Fantino spoke to the Radio and Television News Directors Association yesterday and said the onus is on the federal government to address the issues surrounding native land claims to prevent further occupations.
That's true, but Fantino, like the premier, still hasn't explained why natives in Ontario are allowed to go unpunished while breaking the law in the province.
Dealing with land claims in this country is going to be a long hard battle that will probably never be resolved, but that doesn't give anyone the right to break the law as a method of getting their point across.
Land claims are a federal issue, but occupying a housing complex, or pulling a bus across rail road tracks is a provincial issue.
Hey listen, I feel bad for Fantino. I'm sure if it was up to him he'd love to unleash his boys and tell them to clean up the mess in Calendonia and come down hard on the next group to interrupt the transportation system, but for some reason he hasn't.
And I'm sure that reason is the premier who's afraid of confrontation and what it could mean to this fall's provincial election.
Income tax is a federal issue in Canada, but if I didn't like a personal decision by Revenue Canada, who do you think would kick my ass if I blocked highway in Ontario as a protest?
Fantino knows the deal, but right now he's acting and speaking on behalf of the premier.
Gore On Tour
April 28, 2007 @ 09:11
I received this e-mail last night, but the person did not identiify himself.
April 28, 2007 @ 09:10
On the subject of global warming, the above e-mail displays some of the hysteria that's taking place recently and that's why I call it Global Swarming.
From my perspective there are two distinct issues. There's global warming, and there's Kyoto. Actually, I'll define it even more. There's global warming, global warming hysteria, and Kyoto.
Just because you're against Kyoto doesn't mean you deny global warming because they are two separate issues. It reminds me of the gay marriage issue, anyone who was against same sex marriage was considered anti-gay or homophobic and it just wasn't fair.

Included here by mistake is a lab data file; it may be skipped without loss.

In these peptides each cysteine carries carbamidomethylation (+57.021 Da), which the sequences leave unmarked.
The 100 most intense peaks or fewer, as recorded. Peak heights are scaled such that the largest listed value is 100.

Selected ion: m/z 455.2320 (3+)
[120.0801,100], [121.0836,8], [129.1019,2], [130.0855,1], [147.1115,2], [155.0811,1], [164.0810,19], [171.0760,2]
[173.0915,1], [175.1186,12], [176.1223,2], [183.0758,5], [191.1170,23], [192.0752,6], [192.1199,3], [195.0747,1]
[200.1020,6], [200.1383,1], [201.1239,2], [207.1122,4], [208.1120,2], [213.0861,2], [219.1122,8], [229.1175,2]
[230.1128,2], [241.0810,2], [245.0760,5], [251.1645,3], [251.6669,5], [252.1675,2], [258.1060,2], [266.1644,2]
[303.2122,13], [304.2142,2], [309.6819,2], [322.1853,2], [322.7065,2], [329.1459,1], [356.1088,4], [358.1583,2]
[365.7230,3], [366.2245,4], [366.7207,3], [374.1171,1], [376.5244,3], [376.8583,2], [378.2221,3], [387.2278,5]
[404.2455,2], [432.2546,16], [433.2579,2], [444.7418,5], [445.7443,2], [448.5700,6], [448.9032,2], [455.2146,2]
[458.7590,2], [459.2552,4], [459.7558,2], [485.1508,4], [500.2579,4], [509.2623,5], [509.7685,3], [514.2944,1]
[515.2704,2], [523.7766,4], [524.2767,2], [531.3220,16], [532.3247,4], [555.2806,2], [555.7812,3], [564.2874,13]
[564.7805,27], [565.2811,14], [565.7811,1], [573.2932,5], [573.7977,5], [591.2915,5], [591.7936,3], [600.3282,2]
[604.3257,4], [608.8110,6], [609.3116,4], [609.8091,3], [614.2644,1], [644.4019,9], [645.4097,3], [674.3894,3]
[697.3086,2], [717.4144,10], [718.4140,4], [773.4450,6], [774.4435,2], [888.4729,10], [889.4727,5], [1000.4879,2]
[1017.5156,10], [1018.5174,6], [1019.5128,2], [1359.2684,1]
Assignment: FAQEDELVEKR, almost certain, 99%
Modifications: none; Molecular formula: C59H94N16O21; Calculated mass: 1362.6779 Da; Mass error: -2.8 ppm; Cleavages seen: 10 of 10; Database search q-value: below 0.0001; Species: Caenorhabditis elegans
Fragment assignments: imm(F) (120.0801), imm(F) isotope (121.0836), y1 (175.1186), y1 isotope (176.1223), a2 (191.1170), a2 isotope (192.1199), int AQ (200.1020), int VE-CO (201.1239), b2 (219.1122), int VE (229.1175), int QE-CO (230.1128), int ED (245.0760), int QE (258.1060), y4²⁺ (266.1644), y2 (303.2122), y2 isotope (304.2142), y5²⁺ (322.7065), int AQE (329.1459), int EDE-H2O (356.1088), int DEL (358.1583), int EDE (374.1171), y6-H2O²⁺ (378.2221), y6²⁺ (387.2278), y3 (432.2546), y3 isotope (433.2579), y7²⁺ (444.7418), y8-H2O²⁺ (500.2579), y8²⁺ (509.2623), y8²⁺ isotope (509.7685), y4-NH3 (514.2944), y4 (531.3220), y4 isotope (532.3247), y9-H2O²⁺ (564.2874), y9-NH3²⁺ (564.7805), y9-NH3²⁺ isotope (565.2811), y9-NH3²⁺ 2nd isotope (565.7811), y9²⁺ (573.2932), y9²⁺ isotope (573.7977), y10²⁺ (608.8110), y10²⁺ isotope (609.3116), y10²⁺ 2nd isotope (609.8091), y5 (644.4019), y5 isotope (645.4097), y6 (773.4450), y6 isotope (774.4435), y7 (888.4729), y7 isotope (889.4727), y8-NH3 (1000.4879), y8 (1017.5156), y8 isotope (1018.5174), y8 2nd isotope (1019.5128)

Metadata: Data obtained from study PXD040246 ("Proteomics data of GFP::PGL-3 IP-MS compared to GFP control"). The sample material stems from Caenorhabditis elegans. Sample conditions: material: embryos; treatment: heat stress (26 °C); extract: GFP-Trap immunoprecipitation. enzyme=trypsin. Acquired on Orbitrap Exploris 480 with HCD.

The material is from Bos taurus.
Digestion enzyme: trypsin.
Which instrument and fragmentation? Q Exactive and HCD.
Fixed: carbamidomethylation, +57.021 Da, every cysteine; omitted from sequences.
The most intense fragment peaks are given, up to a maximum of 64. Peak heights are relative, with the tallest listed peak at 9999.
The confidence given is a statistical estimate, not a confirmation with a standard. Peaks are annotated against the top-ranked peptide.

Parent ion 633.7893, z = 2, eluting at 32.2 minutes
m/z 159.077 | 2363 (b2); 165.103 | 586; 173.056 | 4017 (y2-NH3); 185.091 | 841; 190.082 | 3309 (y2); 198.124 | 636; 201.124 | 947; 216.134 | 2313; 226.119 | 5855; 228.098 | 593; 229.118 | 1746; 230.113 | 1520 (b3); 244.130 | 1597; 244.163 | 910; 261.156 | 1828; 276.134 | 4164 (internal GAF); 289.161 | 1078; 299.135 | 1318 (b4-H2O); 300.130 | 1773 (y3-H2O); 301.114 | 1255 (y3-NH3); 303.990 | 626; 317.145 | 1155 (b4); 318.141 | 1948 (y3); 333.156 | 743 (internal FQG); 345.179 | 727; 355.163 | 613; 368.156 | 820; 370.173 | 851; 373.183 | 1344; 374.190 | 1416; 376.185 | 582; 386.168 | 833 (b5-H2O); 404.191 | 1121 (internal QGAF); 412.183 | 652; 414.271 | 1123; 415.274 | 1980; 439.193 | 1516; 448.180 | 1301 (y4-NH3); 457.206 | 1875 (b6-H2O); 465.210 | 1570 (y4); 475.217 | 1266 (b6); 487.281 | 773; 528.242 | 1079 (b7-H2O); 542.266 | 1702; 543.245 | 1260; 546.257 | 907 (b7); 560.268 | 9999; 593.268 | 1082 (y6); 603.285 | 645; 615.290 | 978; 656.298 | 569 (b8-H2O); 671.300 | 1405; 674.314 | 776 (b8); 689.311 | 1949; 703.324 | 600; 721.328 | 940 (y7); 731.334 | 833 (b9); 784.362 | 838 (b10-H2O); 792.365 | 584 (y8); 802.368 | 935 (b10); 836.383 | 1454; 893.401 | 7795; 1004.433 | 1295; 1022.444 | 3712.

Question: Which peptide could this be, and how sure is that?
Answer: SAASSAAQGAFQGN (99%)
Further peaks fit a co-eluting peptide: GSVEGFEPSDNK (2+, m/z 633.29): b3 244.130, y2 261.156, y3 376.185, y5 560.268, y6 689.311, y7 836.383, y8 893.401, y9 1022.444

Just because someone preferred to keep the traditional definition of marriage didn't mean they were against homosexuality. Problem is, it gave those in favour of same-sex marriage a powerful tool in their argument.
Same with global warming, I don't deny global warming exists to some degree, I just don't think Kyoto is the way to attack it, and I definitely don't think we've got the problem that a lot of people claim we do. But it seems you're not allow to take this position and if you do, you're anti-earth.
Let's not forget the global warming issue was kick-started by a movie - An Inconvenient Truth - a compelling movie but a movie just the same.
Al Gore got the world revved up about global warming with a movie that many people, (of all the nerve) have questioned the accuracy. It's believed Al Gore may have massaged a few facts to make a more interesting movie and the result is what is going on right now.
Much the way people got freaked out by birds after the movie "The Birds", or how people were afraid to go in the water after "Jaws". I'm sure there are more contemporary examples but I can't think of them right now.
Wait a minute. Yes I can. A guy named Argie mentioned it yesterday in a posting called "Sensible". He compared the global warming to Y2K. Remember how we were all led down the garden path with that pile of bullshit? The need for some minor adjustments turned into the prediction of Armageddon at the stroke of midnight on January 1st, 2000.
There's no doubt global warming is an issue. Given what we've done, and are doing to the planet it's got to be an issue. But to what extent and for what reasons?
Is it so horrible to stop down and ask a few questions and throw your support behind more moderate views?
Those who've drunk the Kool-Aid and blindly follow the movie makers and highly paid lecturers like David Suzuki like to label skeptics as "deniers", and they like to accuse big business of clouding the issue for monetary reasons.
Well if any of those people don't think there's some big dough being made off the hysteria right now, I feel sorry for them.